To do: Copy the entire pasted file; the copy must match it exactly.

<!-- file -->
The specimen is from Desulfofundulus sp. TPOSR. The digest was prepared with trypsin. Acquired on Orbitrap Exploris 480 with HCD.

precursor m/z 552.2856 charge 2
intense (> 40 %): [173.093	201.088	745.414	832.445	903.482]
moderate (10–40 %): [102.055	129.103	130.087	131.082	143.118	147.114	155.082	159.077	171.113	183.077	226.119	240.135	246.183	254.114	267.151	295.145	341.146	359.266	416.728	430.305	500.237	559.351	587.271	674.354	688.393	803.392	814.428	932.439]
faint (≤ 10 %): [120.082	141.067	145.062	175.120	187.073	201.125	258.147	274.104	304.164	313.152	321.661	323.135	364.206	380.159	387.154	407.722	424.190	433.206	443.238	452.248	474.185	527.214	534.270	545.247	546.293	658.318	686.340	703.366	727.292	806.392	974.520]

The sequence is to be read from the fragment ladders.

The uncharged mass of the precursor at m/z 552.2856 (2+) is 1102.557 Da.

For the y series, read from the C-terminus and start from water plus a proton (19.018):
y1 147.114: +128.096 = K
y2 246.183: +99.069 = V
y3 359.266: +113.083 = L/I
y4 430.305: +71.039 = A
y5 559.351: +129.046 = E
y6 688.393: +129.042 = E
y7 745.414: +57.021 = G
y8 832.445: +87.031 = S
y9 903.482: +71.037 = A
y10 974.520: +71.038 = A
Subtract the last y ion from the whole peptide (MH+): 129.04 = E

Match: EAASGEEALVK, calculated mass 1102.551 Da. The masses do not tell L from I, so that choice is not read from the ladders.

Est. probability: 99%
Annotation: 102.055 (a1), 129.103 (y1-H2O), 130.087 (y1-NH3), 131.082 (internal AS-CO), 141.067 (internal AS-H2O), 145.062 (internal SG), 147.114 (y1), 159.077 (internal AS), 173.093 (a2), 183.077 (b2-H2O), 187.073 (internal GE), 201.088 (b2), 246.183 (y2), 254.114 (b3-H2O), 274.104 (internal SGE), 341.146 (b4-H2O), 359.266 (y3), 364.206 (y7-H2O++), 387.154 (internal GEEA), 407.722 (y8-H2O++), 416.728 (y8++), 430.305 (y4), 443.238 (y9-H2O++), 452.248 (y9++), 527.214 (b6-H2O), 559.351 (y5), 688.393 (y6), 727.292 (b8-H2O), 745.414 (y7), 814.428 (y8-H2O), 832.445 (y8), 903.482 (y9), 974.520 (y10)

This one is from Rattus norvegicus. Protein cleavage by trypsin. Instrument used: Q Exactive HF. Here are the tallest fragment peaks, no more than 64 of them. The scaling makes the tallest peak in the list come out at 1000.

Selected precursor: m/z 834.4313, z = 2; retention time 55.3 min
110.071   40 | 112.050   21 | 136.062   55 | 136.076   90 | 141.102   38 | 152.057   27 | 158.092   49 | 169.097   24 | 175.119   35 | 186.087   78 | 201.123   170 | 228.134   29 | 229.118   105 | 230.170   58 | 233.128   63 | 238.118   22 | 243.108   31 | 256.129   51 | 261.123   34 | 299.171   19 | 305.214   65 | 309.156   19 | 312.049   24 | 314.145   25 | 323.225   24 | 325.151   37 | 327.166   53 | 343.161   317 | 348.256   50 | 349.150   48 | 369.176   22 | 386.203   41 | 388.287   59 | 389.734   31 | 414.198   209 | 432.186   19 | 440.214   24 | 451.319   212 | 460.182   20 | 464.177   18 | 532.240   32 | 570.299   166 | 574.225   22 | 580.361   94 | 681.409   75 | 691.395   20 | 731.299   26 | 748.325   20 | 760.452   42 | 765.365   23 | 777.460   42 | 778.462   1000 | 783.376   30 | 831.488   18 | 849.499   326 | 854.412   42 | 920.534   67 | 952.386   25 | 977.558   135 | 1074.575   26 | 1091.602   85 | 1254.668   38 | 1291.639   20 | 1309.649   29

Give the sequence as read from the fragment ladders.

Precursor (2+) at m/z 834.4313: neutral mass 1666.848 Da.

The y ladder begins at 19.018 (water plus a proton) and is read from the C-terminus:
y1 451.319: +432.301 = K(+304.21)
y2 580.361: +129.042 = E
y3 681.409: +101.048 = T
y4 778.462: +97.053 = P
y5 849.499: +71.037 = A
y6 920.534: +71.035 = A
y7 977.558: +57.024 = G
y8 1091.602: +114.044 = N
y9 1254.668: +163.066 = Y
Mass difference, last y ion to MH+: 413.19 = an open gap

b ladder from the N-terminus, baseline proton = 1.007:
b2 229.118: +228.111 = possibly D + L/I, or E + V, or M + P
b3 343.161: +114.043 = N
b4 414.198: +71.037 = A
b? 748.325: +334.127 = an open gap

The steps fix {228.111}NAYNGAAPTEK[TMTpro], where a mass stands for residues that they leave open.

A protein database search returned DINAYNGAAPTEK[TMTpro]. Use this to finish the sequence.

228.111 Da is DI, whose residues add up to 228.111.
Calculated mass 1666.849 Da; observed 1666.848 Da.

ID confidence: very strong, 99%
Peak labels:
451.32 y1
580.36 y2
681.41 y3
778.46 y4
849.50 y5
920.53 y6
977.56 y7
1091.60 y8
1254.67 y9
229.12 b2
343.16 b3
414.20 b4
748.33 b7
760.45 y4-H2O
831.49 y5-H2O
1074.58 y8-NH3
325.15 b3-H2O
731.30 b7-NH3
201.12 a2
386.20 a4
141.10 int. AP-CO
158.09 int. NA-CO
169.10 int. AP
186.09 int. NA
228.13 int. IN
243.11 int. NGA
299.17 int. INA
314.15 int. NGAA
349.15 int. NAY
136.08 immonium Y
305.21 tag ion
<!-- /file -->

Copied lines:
The specimen is from Desulfofundulus sp. TPOSR. The digest was prepared with trypsin. Acquired on Orbitrap Exploris 480 with HCD.

precursor m/z 552.2856 charge 2
intense (> 40 %): [173.093	201.088	745.414	832.445	903.482]
moderate (10–40 %): [102.055	129.103	130.087	131.082	143.118	147.114	155.082	159.077	171.113	183.077	226.119	240.135	246.183	254.114	267.151	295.145	341.146	359.266	416.728	430.305	500.237	559.351	587.271	674.354	688.393	803.392	814.428	932.439]
faint (≤ 10 %): [120.082	141.067	145.062	175.120	187.073	201.125	258.147	274.104	304.164	313.152	321.661	323.135	364.206	380.159	387.154	407.722	424.190	433.206	443.238	452.248	474.185	527.214	534.270	545.247	546.293	658.318	686.340	703.366	727.292	806.392	974.520]

The sequence is to be read from the fragment ladders.

The uncharged mass of the precursor at m/z 552.2856 (2+) is 1102.557 Da.

For the y series, read from the C-terminus and start from water plus a proton (19.018):
y1 147.114: +128.096 = K
y2 246.183: +99.069 = V
y3 359.266: +113.083 = L/I
y4 430.305: +71.039 = A
y5 559.351: +129.046 = E
y6 688.393: +129.042 = E
y7 745.414: +57.021 = G
y8 832.445: +87.031 = S
y9 903.482: +71.037 = A
y10 974.520: +71.038 = A
Subtract the last y ion from the whole peptide (MH+): 129.04 = E

Match: EAASGEEALVK, calculated mass 1102.551 Da. The masses do not tell L from I, so that choice is not read from the ladders.

Est. probability: 99%
Annotation: 102.055 (a1), 129.103 (y1-H2O), 130.087 (y1-NH3), 131.082 (internal AS-CO), 141.067 (internal AS-H2O), 145.062 (internal SG), 147.114 (y1), 159.077 (internal AS), 173.093 (a2), 183.077 (b2-H2O), 187.073 (internal GE), 201.088 (b2), 246.183 (y2), 254.114 (b3-H2O), 274.104 (internal SGE), 341.146 (b4-H2O), 359.266 (y3), 364.206 (y7-H2O++), 387.154 (internal GEEA), 407.722 (y8-H2O++), 416.728 (y8++), 430.305 (y4), 443.238 (y9-H2O++), 452.248 (y9++), 527.214 (b6-H2O), 559.351 (y5), 688.393 (y6), 727.292 (b8-H2O), 745.414 (y7), 814.428 (y8-H2O), 832.445 (y8), 903.482 (y9), 974.520 (y10)

This one is from Rattus norvegicus. Protein cleavage by trypsin. Instrument used: Q Exactive HF. Here are the tallest fragment peaks, no more than 64 of them. The scaling makes the tallest peak in the list come out at 1000.

Selected precursor: m/z 834.4313, z = 2; retention time 55.3 min
110.071   40 | 112.050   21 | 136.062   55 | 136.076   90 | 141.102   38 | 152.057   27 | 158.092   49 | 169.097   24 | 175.119   35 | 186.087   78 | 201.123   170 | 228.134   29 | 229.118   105 | 230.170   58 | 233.128   63 | 238.118   22 | 243.108   31 | 256.129   51 | 261.123   34 | 299.171   19 | 305.214   65 | 309.156   19 | 312.049   24 | 314.145   25 | 323.225   24 | 325.151   37 | 327.166   53 | 343.161   317 | 348.256   50 | 349.150   48 | 369.176   22 | 386.203   41 | 388.287   59 | 389.734   31 | 414.198   209 | 432.186   19 | 440.214   24 | 451.319   212 | 460.182   20 | 464.177   18 | 532.240   32 | 570.299   166 | 574.225   22 | 580.361   94 | 681.409   75 | 691.395   20 | 731.299   26 | 748.325   20 | 760.452   42 | 765.365   23 | 777.460   42 | 778.462   1000 | 783.376   30 | 831.488   18 | 849.499   326 | 854.412   42 | 920.534   67 | 952.386   25 | 977.558   135 | 1074.575   26 | 1091.602   85 | 1254.668   38 | 1291.639   20 | 1309.649   29

Give the sequence as read from the fragment ladders.

Precursor (2+) at m/z 834.4313: neutral mass 1666.848 Da.

The y ladder begins at 19.018 (water plus a proton) and is read from the C-terminus:
y1 451.319: +432.301 = K(+304.21)
y2 580.361: +129.042 = E
y3 681.409: +101.048 = T
y4 778.462: +97.053 = P
y5 849.499: +71.037 = A
y6 920.534: +71.035 = A
y7 977.558: +57.024 = G
y8 1091.602: +114.044 = N
y9 1254.668: +163.066 = Y
Mass difference, last y ion to MH+: 413.19 = an open gap

b ladder from the N-terminus, baseline proton = 1.007:
b2 229.118: +228.111 = possibly D + L/I, or E + V, or M + P
b3 343.161: +114.043 = N
b4 414.198: +71.037 = A
b? 748.325: +334.127 = an open gap

The steps fix {228.111}NAYNGAAPTEK[TMTpro], where a mass stands for residues that they leave open.

A protein database search returned DINAYNGAAPTEK[TMTpro]. Use this to finish the sequence.

228.111 Da is DI, whose residues add up to 228.111.
Calculated mass 1666.849 Da; observed 1666.848 Da.

ID confidence: very strong, 99%
Peak labels:
451.32 y1
580.36 y2
681.41 y3
778.46 y4
849.50 y5
920.53 y6
977.56 y7
1091.60 y8
1254.67 y9
229.12 b2
343.16 b3
414.20 b4
748.33 b7
760.45 y4-H2O
831.49 y5-H2O
1074.58 y8-NH3
325.15 b3-H2O
731.30 b7-NH3
201.12 a2
386.20 a4
141.10 int. AP-CO
158.09 int. NA-CO
169.10 int. AP
186.09 int. NA
228.13 int. IN
243.11 int. NGA
299.17 int. INA
314.15 int. NGAA
349.15 int. NAY
136.08 immonium Y
305.21 tag ion